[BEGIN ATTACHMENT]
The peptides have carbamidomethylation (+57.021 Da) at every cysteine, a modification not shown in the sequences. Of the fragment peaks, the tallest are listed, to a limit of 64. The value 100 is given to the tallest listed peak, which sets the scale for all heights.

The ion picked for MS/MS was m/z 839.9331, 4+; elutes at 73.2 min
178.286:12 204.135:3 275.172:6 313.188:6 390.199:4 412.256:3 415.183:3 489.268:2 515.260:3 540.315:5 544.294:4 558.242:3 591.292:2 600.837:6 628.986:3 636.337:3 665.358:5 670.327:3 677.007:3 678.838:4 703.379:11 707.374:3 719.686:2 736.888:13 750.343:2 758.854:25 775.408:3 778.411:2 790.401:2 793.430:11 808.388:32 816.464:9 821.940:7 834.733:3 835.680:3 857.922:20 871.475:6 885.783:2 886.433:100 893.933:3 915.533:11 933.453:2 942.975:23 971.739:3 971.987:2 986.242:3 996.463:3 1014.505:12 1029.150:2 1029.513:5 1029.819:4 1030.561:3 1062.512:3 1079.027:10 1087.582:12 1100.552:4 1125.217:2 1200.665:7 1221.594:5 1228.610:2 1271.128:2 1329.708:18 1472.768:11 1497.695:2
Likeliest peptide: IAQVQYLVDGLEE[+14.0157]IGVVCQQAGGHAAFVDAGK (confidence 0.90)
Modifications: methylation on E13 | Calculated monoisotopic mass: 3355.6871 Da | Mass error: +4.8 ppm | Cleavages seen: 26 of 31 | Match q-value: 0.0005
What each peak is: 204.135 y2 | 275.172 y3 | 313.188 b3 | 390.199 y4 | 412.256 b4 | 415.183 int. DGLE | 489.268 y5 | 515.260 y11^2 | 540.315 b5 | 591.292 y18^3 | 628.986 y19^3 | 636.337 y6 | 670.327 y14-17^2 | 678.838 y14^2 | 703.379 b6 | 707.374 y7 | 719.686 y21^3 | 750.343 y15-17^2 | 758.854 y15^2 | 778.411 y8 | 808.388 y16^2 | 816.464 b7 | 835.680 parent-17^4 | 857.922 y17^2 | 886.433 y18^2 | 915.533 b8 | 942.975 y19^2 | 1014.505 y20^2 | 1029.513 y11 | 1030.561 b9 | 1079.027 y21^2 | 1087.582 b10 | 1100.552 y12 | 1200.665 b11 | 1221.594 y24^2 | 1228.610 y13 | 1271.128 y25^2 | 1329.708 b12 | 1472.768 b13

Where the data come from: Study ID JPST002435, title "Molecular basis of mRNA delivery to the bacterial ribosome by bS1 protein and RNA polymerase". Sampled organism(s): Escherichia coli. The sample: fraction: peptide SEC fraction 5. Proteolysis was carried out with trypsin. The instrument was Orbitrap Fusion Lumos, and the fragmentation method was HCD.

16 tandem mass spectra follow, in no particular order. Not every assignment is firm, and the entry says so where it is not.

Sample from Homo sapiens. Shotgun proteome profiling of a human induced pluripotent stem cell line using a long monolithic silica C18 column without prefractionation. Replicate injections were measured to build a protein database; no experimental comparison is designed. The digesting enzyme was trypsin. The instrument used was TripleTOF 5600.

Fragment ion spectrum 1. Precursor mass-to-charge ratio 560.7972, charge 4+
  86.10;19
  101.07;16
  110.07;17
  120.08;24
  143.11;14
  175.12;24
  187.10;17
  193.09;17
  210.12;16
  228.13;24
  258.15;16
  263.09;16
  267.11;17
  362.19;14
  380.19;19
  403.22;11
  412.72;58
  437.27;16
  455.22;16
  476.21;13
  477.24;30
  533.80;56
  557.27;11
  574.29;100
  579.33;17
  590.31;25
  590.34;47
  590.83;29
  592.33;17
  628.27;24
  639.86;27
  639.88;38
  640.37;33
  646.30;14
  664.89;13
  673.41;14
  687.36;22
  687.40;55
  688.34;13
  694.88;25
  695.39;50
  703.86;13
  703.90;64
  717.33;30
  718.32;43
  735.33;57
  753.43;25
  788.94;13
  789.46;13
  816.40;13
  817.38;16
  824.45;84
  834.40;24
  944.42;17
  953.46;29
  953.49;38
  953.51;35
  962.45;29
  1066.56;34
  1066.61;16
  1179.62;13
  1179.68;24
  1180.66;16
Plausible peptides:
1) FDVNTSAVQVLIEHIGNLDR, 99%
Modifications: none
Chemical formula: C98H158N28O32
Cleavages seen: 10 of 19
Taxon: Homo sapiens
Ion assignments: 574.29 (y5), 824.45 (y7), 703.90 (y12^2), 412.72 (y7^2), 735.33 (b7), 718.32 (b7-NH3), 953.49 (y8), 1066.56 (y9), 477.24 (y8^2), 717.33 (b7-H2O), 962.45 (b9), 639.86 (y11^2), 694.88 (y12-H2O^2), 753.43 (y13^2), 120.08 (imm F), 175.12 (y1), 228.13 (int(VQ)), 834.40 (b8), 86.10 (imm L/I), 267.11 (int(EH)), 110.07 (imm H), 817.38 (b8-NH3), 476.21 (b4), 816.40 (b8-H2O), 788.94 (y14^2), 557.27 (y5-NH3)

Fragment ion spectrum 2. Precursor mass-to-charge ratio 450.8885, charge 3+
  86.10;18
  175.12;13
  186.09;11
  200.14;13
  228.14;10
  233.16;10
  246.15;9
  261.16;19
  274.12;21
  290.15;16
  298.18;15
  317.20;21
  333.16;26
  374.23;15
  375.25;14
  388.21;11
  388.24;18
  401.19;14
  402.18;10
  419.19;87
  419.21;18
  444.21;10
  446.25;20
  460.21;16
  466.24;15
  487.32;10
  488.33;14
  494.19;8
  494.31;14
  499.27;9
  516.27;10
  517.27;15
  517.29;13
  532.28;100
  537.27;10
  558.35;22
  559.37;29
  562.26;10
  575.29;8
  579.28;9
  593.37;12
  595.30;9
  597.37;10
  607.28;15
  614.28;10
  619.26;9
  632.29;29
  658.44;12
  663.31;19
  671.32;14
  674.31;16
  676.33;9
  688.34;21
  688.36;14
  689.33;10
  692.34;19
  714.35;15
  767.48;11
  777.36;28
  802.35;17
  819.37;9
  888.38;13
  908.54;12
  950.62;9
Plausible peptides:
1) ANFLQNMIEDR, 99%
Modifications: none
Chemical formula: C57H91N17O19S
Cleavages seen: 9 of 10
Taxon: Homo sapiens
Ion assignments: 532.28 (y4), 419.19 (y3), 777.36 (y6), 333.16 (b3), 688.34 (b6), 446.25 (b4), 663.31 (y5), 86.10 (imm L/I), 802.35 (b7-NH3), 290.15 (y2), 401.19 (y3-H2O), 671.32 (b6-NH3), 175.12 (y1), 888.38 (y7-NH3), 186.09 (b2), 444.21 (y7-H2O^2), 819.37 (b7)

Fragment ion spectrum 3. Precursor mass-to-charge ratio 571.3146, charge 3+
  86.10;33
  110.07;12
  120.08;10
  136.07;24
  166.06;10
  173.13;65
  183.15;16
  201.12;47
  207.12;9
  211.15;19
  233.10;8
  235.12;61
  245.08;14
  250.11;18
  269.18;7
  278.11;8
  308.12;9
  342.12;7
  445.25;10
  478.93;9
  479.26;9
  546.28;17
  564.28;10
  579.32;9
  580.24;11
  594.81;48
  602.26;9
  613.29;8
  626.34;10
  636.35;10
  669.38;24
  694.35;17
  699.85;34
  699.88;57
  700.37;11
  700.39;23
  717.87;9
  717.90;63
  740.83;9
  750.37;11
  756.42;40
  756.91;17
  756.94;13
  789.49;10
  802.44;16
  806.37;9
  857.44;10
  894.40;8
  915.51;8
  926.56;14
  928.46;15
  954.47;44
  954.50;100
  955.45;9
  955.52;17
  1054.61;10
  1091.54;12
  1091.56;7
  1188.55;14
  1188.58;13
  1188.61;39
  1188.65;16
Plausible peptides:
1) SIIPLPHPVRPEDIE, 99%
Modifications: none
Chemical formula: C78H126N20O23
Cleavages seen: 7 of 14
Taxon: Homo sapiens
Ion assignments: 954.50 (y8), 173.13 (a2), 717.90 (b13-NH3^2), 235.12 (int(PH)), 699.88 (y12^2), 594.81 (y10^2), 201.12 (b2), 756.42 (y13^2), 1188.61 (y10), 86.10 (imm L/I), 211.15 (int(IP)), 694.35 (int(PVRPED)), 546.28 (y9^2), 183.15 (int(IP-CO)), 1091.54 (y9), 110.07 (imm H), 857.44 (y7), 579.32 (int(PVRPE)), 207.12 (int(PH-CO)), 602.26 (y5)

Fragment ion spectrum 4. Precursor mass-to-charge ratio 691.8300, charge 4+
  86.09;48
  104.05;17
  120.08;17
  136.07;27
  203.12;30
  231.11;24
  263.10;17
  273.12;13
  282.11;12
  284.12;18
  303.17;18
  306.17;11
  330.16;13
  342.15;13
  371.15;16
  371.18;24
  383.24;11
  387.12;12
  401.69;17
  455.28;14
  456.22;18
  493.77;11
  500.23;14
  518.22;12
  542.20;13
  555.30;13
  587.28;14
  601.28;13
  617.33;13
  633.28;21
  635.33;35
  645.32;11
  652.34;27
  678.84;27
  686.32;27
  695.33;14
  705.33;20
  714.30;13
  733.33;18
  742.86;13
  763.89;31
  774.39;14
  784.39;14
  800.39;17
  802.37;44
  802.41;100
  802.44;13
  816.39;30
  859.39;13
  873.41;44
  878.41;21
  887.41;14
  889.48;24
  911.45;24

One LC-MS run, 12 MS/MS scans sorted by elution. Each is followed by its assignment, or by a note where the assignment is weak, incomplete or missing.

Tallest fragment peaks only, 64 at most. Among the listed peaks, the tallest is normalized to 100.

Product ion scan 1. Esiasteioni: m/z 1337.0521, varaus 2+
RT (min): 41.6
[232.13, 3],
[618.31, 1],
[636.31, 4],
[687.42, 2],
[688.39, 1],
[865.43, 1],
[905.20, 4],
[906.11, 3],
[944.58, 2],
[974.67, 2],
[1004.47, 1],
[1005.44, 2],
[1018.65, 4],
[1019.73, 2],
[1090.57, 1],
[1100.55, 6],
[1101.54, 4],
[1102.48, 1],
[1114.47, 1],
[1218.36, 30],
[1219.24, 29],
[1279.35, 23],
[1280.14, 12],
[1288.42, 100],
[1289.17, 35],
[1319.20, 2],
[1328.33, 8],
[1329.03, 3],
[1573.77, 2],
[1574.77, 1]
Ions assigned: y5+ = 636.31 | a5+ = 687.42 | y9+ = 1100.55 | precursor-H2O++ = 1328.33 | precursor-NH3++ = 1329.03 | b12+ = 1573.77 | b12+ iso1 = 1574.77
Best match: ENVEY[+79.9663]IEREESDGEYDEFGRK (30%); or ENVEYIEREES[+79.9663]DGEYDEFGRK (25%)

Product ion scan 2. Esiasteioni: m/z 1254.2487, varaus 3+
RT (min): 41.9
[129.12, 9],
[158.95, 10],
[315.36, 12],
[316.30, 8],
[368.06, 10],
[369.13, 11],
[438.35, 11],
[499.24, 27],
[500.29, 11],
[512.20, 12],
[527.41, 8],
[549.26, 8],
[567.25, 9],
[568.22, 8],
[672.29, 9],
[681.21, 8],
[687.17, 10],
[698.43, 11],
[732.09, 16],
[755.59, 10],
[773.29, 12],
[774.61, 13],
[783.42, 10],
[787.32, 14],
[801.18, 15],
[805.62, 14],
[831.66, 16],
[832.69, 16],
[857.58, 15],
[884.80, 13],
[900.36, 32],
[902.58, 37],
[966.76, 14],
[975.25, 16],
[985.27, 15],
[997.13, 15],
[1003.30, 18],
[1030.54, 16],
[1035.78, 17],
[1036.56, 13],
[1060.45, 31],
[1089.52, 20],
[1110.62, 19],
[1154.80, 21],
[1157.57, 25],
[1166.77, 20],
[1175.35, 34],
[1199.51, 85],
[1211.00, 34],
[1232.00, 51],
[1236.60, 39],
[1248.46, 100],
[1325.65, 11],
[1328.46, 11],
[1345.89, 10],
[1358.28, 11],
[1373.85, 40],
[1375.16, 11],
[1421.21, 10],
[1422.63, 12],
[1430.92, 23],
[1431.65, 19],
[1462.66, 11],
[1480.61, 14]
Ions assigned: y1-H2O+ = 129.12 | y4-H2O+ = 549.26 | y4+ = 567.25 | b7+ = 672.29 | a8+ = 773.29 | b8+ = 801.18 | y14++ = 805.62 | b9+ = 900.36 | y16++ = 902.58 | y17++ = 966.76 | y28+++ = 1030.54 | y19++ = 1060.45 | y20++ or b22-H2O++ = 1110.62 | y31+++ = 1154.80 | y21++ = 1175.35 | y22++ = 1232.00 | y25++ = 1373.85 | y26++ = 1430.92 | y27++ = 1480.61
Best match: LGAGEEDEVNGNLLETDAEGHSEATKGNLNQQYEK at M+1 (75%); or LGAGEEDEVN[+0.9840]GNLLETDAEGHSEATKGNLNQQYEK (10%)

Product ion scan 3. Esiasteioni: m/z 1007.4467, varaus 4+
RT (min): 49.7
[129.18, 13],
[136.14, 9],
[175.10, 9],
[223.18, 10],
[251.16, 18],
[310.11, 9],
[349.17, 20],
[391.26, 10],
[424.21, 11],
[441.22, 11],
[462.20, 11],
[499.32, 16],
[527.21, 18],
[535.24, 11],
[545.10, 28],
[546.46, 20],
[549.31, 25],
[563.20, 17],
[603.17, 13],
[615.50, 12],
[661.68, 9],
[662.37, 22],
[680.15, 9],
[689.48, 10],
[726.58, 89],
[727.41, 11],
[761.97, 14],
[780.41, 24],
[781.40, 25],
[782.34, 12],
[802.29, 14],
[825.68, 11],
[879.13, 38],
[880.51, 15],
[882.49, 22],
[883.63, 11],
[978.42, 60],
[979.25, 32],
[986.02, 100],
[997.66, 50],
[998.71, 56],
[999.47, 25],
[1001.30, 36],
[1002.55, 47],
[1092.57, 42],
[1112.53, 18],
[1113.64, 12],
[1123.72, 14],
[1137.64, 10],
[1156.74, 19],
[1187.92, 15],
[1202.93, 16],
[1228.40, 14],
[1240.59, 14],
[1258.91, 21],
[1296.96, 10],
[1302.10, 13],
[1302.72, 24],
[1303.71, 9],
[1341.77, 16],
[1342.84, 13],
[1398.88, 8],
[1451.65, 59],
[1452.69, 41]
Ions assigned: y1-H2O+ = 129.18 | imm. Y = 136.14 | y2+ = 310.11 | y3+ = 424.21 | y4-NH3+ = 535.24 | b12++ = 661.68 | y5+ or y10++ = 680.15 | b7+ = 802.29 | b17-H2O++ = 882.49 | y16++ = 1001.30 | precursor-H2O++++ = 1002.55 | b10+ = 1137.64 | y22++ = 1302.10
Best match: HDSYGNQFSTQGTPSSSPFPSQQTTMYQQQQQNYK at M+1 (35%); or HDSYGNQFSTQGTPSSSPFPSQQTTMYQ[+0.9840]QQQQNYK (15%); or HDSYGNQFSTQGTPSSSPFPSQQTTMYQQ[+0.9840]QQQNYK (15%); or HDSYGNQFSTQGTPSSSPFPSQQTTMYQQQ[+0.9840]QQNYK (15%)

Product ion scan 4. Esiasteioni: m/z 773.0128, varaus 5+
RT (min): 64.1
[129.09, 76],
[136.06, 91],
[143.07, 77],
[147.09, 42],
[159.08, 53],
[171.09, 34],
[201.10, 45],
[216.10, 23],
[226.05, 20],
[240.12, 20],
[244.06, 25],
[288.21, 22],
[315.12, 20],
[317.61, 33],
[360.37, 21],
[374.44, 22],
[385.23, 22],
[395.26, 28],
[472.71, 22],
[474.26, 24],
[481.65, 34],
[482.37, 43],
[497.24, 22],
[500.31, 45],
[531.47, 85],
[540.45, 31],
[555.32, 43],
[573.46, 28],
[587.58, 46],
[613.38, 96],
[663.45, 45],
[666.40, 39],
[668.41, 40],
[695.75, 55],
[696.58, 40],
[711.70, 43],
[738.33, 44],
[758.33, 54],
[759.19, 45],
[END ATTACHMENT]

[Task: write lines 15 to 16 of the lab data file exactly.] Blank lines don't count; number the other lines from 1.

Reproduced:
  143.11;14
  175.12;24